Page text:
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    Speed Review: Engaged Leadership

    Speed Review: Engaged Leadership

    Speed Review: Engaged Leadership

    Building a Culture to Overcome Employee Disengagement

    by Clint Swindall

    According to a Gallup Organization survey, only 26 percent of employees at any company are truly engaged. Of the remaining 74 percent, the majority –– 55 percent –– are, in fact, disengaged and have no passion for their jobs. Even more concern-worthy is that the final 19 percent are actively disengaged. The problem, Swindell writes, is that too many managers simply complain about disengagement or transfer the blame to the employees.

    Review

    Firing Up the Work Place

    Are you one of those managers who’s confident enough in your team’s dedication to the company’s overall vision that you’d allow them to talk to a prospective employee about what it’s like to work at your firm? If so, you’re likely to consider yourself lucky to have such a tightly-knit, hardworking group of engaged employees under you.

    However, you may want to think again, suggests Clint Swindell, president and CEO of Verbalocity, a personal-development firm that focuses on leadership enhancement. According to a Gallup Organization survey, only 26 percent of employees at any company are truly engaged. Of the remaining 74 percent, the majority –– 55 percent –– are, in fact, disengaged and have no passion for their jobs. They’re not bad employees; they simply come to work each day, do the minimum they need to do to get by and collect their checks. Even more concern-worthy is that the final 19 percent are actively disengaged. They have no commitment to the company or its future, are opposed to almost everything you do and are not only miserable, but more than willing to share their opinions with other employees, hoping to bring them into their mode of thinking. The problem, Swindell writes, is that too many managers simply complain about disengagement or transfer the blame to the employees.

    A How-To Tale
    Swindell uses an unusual format for business titles, breaking the book down into two segments. One segment is the outlay of his formula for engagement. The other segment is a fictional account of how Seth –– a new manager at a Fortune 500 call-center firm –– learns the nuances of employee engagement through the mentorship of his boss and several fellow managers.

    According to Swindell, the key is to apply the three elements within his formula. The first element is directional leadership, which starts with communication. “Whether you’re creating a new vision from scratch or tweaking an existing vision, you have a responsibility to share it with the people who can help you realize it,” he states. How this is accomplished varies, but the goal is to get employees to agree to, not with, the strategy. This involves four challenges: (1) recruiting support from the top 26 percent of the work force; (2) preparing the organization for change; (3) letting employees know how they contribute and what’s expected of them; and (4) constantly communicating progress to prevent people from leaning toward the old ways.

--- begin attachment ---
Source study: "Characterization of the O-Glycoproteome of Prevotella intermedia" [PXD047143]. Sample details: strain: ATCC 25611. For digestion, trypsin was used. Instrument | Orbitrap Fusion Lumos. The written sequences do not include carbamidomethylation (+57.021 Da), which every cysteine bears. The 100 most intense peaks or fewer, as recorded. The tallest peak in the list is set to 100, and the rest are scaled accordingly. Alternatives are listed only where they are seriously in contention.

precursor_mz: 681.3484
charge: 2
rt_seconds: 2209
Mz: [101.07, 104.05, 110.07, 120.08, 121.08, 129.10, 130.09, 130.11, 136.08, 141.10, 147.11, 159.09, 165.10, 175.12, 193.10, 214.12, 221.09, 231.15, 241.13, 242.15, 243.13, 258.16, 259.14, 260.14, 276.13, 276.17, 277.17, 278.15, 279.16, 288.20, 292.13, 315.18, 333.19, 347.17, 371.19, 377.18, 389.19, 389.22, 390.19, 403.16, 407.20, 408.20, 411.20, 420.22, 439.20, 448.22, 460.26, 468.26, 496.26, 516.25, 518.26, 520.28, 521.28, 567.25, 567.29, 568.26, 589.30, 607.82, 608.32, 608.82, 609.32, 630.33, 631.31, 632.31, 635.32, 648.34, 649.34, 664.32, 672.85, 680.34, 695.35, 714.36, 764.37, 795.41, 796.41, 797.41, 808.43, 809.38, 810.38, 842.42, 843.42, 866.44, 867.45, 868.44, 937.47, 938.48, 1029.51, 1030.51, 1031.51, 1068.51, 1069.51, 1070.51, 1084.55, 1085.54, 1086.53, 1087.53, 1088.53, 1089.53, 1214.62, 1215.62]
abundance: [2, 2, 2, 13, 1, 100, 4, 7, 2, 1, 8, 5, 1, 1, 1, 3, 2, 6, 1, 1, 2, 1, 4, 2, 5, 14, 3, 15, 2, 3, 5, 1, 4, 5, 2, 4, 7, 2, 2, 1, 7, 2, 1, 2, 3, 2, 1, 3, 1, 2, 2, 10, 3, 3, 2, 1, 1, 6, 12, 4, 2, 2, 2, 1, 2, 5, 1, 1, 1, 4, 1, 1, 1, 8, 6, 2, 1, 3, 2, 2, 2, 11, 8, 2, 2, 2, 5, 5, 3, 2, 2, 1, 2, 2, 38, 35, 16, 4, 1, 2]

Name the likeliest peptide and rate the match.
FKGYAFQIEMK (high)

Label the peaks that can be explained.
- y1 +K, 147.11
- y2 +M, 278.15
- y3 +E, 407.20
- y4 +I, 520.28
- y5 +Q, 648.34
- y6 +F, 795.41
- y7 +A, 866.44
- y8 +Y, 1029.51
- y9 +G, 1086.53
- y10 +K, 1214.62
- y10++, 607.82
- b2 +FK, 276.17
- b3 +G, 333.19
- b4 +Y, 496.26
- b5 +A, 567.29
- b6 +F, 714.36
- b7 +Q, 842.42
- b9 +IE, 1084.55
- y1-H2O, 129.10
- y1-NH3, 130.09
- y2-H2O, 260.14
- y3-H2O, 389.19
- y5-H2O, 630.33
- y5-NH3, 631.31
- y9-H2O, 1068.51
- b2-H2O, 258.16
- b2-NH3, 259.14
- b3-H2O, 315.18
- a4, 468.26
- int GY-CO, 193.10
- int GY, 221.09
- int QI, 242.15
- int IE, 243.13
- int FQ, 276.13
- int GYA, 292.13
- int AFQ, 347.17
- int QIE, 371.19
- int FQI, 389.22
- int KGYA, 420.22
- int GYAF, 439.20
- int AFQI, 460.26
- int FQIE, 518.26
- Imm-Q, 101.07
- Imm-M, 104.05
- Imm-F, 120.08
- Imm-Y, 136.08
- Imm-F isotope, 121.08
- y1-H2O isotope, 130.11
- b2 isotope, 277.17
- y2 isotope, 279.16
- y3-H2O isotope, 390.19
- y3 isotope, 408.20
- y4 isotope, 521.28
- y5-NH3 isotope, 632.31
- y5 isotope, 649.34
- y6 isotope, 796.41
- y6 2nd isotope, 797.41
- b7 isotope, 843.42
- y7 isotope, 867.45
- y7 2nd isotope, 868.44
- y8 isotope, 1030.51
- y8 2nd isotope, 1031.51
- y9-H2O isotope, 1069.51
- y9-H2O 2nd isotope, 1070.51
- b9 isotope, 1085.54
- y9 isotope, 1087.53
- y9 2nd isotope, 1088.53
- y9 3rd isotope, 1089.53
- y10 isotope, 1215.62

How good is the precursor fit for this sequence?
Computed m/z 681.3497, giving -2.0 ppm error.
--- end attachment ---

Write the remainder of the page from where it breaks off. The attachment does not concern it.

Swindell’s second element is motivational leadership. This involves all employees, engaged and disengaged, and is accomplished via leading with positive motivation. This includes asking employees what inspires them and focuses on what they’re doing well, as opposed to what they’re doing wrong. Another element is celebrating small successes. “Most leaders are so focused on the larger goal that the achievement of the smaller goals goes unnoticed,” the author writes. Creating an impulsive reward system, a way to celebrate successes and a time to do so can bring about larger achievements.

    The Final Piece
    The last element of Swindell’s formula is organizational leadership. This focuses on the development of the team and a culture that overcomes employee disengagement. This is completed by meeting four more challenges: (1) identifying and positioning the appropriate talent; (2) building a generational bridge by understanding the generations and what motivates them, suspending judgment about them and understanding their needs; (3) moving toward true empowerment by providing information, giving authority along with responsibility, sharing the power and letting people solve their own problems; and (4) establishing a strategy that maintains success by having a succession plan and documenting procedures. The final and possibly most important idea that Swindell underlines in the book is that all of this is worthless without a solid company core of strong business ethics and integrity.

    Why We Like This Book
    While Swindell is not a fiction writer, his use of narrative structure illustrates his points well. The reader is able to see that, with the proper mind-set, it is entirely possible to accomplish engaged leadership within any  company. That, in addition to his point-by-point how-to portion, makes Engaged Leadership an important title.